Sackler successfully intertwines the stories of the 4 families throughout the entire film in the midst of the drama between the unions, city officials and Moscowitz. Whether it is in the scene that  captures Ameenah  relaying what her hearing-impaired mother is saying in sign language or when Gregory Jr.’s imprisoned father is crying as he explains why a good education is important for his son, the reality of the film is tangible and powerful. Sackler also includes the opinions of parents who were not advocates of charter schools in the public space hearing at P.S 194. However, it  was evident that the parents that opposed the charter school were portrayed in a negative light. All of the scenes  showed them emotionally yelling while the Success Academy advocates spoke calmly and rationally (Sackler 29:00). With these  biased edits, the message  of the film becomes muddled.

Parents at the Harlem Success Academy Lottery (Sackle 1:07:35)
Parents at the Harlem Success Academy Lottery                 (Sackler 1:07:35)

At the end of the film on the day of the lottery, thousands of families  from various backgrounds are shown wishfully looking at the screen together waiting for their children to be called. Sackler uses these scenes to serve as a reminder that parents truly care and are invested in their children’s educational futures. In a Huffington Post blog post entitled “The Lottery: Looking Past Distractions to Solutions” , Sackler writes, “Despite this reality, it is the parents’ voices that seem to be left out of the conversation…Parents do not care if a school is unionized or not, or if the school is called charter or not. All they care about is that the school is educating their children at high levels.” (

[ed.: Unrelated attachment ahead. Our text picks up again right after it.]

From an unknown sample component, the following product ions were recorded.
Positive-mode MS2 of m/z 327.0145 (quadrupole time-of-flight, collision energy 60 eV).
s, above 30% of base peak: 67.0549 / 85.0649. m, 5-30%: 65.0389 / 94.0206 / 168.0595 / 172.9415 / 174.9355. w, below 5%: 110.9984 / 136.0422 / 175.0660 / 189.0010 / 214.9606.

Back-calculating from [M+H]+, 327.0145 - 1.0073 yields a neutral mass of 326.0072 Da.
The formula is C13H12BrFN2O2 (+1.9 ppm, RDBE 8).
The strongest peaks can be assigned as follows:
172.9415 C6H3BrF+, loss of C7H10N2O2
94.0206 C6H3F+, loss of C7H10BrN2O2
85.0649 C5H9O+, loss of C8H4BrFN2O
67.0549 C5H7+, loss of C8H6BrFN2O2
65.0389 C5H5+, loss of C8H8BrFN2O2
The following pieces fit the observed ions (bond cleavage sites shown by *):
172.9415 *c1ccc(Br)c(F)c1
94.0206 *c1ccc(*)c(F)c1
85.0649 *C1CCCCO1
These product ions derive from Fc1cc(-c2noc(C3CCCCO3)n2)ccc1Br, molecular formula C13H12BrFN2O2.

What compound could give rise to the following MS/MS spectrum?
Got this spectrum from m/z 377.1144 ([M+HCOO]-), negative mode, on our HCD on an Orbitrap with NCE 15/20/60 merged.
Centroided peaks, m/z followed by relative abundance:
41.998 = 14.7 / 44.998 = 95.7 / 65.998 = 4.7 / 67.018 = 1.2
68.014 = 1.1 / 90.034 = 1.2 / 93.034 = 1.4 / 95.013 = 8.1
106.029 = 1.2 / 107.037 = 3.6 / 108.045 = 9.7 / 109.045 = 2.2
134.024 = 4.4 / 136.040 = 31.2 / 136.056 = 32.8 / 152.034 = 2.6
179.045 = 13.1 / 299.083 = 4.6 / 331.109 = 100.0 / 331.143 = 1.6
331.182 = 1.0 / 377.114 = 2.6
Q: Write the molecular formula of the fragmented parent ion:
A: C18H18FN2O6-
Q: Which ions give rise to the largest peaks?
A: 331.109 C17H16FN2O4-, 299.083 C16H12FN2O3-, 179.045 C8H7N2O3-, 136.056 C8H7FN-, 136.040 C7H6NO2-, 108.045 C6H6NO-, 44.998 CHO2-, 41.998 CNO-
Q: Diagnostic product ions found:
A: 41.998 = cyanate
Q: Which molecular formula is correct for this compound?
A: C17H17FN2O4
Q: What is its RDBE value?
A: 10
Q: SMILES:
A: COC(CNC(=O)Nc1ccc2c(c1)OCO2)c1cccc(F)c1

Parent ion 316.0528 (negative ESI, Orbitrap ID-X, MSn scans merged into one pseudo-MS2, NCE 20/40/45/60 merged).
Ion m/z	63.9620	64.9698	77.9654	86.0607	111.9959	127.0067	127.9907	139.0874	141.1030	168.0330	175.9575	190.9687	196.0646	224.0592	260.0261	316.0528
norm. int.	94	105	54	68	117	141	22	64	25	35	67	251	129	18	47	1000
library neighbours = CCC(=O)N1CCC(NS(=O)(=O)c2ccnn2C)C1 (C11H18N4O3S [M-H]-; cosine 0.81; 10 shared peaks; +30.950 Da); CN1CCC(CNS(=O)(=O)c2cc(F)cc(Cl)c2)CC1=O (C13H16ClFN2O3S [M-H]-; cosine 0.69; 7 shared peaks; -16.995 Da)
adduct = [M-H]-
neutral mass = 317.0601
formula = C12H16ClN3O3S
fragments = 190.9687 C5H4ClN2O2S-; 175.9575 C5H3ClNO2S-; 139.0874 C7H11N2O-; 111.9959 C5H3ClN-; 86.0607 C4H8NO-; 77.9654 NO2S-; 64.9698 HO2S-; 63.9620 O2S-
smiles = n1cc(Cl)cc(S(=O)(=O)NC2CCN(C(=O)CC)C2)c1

Although The Lottery may appear to be a charter school advocacy documentary on the surface, it was intended to be a presentation of families who desperately want what is best for their children. Sackler could have limited  the details about the UFT and focused more on her initial goal of giving the parents a voice. Nevertheless, the important thing to remember  is that children should not have to be lucky to receive an excellent education. Sackler did a fairly good job of introducing some of the flaws of the public school system and the thousands of parents who partake in lotteries each year.

The film implicitly urges the community to fight for improvements in all public schools. As Sackler states in Thelma Adams’ “Charter Schools: Q&A With The Lottery Director Madeleine Sackler,  “the most “critical element” of education is “the fact that the public education system is under-delivering in certain communities.” ( The Lottery shows that high quality education is needed in all schools, and there are parents who are trying their best to give their children the opportunity to succeed in the midst of the bureaucratic public school system.  Regardless of what side of the education reform debate anyone is on, it is important to remember that children should come always come first.

Works Cited:

The Lottery. Dir. Madeleine Sackler. Variance Films, 2010. Online Viewing.

Adams, Thelma.“Charter School Controversy: A Q&A With The Lottery Director Madeleine Sackler.” The Huffington Post. Web. 22 Feb. 2014. <>

Sackler, Madeleine. “The Lottery: Looking Past Distractions to Solutions (VIDEO).”  Huffington Post 4 Nov. 2010. Web. 22 Feb. 2014. <>

Weiss, Bari. “Storming the School Barricades.” The Wall Street Journal Online. N.p., n.d5 June 2010. Web. 22 Feb. 2010. <>.

Avoiding Plagiarism Exercise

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Step 1: Plagiarize any portion of the original text by copying portions of it word-for-word.


The New York University economist Sean Corcoran studied the teacher evaluation systems in New York City and Houston.


Step 2: Plagiarize any portion of the original text by paraphrasing its structure too closely, without copying it word-for-word.